• The subject technology relates to calculating a travel route based on navigational preferences and travel history of a user. The subject technology involves storing the navigational preferences and the travel preferences of the user. The stored navigational preferences include routing preferences and points of interest of the user. Routing preferences can include a preference for a shortest path, a fastest path, a particular location, and/or a particular path. Routing preferences can also include a preference for avoiding routes and/or locations.
  • The points of interest of the user can be included in the stored navigational preferences based on, for example, a check-in, or an Internet search performed by the user. The travel history of the user includes location data from a respective date and time received from a location-aware device associated with the user.
  • FIG. 1 illustrates an example of an architecture 100 for calculating a travel route based on navigational preferences and travel history of the user. The architecture 100 includes client devices 110 and servers 170 connected over a network 140.
  • The client devices 110 can be, for example, mobile computers, tablet computers, mobile devices (e.g., a smartphone or PDA), desktop computers, set top boxes (e.g., for a television), video game consoles, or any other devices having appropriate processing capabilities, communications capabilities, and memory. Each client device 110 is configured to include an input device for accepting user input, and an output device to display information to the user.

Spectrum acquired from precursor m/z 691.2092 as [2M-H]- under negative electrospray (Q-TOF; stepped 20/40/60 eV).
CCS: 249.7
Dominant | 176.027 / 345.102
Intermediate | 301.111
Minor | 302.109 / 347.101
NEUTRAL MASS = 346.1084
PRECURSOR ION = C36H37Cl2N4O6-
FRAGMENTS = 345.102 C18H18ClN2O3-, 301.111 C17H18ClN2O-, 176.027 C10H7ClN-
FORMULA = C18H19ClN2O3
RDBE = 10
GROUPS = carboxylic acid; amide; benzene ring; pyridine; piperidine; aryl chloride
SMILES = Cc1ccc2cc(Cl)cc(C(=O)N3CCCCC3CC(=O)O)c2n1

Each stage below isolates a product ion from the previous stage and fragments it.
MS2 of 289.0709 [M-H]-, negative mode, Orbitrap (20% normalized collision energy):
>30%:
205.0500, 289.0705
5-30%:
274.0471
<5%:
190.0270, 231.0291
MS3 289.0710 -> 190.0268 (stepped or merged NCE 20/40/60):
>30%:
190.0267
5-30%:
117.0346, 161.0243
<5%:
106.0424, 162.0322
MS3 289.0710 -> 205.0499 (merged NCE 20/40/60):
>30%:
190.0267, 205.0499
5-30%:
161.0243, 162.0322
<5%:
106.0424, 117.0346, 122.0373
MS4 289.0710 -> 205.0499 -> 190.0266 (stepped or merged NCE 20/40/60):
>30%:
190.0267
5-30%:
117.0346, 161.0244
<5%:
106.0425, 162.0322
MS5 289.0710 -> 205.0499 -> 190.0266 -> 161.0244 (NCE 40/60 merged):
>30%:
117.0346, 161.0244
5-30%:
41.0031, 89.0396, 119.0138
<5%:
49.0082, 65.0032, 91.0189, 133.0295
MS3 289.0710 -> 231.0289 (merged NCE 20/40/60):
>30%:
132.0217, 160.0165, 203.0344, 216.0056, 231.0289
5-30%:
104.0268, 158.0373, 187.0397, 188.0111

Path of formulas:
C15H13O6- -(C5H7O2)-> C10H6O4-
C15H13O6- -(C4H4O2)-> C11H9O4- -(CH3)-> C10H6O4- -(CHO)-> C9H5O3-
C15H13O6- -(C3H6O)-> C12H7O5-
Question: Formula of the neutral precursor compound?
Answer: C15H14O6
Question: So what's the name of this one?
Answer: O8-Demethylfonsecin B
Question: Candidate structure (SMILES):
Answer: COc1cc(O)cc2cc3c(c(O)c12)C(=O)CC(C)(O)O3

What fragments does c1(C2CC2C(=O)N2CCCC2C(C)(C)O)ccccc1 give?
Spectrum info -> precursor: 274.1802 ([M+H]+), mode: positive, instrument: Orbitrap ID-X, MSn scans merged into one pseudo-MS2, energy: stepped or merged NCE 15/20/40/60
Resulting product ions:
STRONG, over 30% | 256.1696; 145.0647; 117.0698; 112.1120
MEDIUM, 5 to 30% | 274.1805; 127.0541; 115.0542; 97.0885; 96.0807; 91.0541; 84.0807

• The clients 110 can be connected to the network 140. The network 140 can include any one or more of a personal area network (PAN), a local area network (LAN), a campus area network (CAN), a metropolitan area network (MAN), a wide area network (WAN), a broadband network (BBN), the Internet, and the like. Further, the network 140 can include, but is not limited to, any one or more of the following network topologies, including a bus network, a star network, a ring network, a mesh network, a star-bus network, tree or hierarchical network, and the like.